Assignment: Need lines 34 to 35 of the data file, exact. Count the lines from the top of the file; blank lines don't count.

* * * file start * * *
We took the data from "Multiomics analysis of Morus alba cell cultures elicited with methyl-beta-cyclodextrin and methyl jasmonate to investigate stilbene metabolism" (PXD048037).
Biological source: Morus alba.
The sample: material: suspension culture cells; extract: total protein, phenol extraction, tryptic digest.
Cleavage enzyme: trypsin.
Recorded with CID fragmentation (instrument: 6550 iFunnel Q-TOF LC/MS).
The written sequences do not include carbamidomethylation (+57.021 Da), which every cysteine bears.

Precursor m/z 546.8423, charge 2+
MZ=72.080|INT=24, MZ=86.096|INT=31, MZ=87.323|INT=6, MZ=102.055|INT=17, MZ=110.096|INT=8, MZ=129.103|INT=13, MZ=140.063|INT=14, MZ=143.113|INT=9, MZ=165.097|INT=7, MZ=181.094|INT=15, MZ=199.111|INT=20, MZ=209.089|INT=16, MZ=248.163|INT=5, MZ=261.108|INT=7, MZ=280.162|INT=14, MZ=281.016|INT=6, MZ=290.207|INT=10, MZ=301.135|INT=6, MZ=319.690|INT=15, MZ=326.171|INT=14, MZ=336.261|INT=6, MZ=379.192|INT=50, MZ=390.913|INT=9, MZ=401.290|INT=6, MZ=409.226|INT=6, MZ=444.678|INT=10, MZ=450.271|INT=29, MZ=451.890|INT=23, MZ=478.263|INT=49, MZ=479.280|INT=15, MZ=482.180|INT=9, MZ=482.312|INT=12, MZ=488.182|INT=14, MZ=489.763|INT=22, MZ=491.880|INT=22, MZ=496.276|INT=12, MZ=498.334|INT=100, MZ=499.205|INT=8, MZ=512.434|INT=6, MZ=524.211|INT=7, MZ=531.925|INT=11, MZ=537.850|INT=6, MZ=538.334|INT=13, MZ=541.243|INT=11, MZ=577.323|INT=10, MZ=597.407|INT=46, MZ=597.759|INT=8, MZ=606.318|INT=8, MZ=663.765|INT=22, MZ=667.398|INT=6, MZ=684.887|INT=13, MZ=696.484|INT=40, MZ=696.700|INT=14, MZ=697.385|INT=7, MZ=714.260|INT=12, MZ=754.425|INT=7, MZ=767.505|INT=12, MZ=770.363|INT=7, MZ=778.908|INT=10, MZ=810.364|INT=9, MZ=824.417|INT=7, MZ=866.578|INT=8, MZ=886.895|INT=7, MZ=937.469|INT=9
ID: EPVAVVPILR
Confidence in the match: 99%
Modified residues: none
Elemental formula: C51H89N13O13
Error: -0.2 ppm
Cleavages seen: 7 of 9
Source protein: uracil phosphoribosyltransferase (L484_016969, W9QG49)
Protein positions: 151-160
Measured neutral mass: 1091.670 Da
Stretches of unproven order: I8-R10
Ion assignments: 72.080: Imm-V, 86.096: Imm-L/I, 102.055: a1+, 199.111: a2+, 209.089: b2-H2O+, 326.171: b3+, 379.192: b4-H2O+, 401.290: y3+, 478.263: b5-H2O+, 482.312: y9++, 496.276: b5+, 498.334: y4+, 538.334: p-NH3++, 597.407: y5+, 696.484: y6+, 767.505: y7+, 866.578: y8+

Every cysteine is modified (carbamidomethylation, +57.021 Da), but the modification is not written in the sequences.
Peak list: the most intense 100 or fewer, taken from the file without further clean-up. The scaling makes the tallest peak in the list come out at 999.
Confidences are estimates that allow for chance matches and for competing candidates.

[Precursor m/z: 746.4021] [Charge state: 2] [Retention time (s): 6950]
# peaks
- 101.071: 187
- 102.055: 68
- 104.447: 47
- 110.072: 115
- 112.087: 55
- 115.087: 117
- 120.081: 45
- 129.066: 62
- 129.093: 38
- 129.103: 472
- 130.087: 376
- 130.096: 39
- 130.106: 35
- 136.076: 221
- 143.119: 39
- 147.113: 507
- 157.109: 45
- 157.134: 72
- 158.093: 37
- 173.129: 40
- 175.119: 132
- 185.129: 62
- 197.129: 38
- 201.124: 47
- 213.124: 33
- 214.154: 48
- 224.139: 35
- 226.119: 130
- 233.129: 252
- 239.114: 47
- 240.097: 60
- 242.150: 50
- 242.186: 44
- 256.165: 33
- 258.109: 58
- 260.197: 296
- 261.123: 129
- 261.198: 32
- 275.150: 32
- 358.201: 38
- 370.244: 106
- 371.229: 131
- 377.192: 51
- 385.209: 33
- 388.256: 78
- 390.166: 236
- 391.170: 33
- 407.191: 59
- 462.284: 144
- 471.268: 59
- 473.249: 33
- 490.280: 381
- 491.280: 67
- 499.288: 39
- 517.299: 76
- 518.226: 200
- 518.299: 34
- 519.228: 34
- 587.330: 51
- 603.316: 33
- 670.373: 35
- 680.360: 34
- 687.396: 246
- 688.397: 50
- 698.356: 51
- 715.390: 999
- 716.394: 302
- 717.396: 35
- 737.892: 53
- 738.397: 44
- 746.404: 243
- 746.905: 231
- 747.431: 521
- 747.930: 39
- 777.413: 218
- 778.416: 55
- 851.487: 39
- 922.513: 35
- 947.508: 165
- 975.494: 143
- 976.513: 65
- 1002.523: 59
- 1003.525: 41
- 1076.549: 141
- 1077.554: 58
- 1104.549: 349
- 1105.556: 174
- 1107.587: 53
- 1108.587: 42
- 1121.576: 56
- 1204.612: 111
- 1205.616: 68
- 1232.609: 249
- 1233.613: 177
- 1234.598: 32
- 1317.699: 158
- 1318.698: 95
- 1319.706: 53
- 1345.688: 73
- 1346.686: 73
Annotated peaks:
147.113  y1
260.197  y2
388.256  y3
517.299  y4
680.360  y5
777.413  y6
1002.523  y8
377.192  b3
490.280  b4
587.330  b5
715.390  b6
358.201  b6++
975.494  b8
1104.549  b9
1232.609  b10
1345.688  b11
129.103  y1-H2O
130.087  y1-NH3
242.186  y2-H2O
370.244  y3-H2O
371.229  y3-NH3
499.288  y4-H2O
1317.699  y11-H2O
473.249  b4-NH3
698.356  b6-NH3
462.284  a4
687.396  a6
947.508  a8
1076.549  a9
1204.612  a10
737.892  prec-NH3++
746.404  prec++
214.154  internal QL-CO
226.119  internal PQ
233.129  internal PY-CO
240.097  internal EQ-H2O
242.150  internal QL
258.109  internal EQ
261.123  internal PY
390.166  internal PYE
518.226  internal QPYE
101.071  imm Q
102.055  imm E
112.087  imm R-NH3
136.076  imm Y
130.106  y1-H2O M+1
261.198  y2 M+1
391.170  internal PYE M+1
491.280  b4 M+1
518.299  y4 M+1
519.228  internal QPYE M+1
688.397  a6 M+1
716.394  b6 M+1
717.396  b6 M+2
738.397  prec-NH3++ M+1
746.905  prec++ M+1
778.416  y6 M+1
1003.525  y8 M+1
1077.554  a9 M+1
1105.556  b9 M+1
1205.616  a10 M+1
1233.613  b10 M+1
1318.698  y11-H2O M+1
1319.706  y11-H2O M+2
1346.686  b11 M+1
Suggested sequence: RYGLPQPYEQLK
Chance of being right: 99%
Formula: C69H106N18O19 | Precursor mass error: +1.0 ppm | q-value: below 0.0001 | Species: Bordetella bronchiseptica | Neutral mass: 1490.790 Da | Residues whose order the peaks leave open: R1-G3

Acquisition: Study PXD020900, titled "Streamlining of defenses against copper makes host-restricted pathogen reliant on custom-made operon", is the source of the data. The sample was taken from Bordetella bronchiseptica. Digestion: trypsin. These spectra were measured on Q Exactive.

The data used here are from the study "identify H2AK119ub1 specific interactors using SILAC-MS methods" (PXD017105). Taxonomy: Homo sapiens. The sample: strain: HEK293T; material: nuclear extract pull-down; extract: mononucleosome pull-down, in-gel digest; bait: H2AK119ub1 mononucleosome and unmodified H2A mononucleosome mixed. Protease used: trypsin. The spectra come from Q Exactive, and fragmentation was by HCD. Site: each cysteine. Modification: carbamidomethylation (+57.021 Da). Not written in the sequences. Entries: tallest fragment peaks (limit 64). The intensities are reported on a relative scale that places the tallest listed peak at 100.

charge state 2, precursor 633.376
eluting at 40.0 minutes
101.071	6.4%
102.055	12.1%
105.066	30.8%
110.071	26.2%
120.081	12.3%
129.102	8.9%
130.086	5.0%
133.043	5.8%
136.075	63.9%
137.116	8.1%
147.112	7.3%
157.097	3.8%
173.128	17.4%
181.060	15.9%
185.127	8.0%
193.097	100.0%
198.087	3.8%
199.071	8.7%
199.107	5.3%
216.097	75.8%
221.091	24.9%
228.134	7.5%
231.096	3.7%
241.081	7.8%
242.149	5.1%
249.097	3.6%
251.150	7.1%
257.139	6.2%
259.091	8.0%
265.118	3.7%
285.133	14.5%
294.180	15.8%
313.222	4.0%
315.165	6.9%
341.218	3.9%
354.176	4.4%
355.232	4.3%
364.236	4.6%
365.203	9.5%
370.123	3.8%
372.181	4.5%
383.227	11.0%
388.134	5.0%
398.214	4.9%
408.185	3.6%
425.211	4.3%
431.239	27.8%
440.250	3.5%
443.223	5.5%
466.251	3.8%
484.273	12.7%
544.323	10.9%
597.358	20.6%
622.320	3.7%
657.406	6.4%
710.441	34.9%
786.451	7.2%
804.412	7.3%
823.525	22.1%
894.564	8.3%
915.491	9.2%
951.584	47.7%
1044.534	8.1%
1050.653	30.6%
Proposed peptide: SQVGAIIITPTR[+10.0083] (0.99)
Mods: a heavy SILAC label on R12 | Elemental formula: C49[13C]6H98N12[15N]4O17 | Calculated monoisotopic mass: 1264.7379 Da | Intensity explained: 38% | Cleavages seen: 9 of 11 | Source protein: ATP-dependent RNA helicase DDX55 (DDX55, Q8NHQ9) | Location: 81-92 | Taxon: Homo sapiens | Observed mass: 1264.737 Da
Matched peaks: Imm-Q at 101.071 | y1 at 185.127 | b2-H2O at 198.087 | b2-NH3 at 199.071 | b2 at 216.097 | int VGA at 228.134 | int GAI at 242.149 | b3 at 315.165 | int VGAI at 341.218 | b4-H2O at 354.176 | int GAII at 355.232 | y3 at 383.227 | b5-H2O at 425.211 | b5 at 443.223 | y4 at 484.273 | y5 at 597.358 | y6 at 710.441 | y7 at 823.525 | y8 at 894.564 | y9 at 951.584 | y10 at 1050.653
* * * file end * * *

- 129.103: 472
- 130.087: 376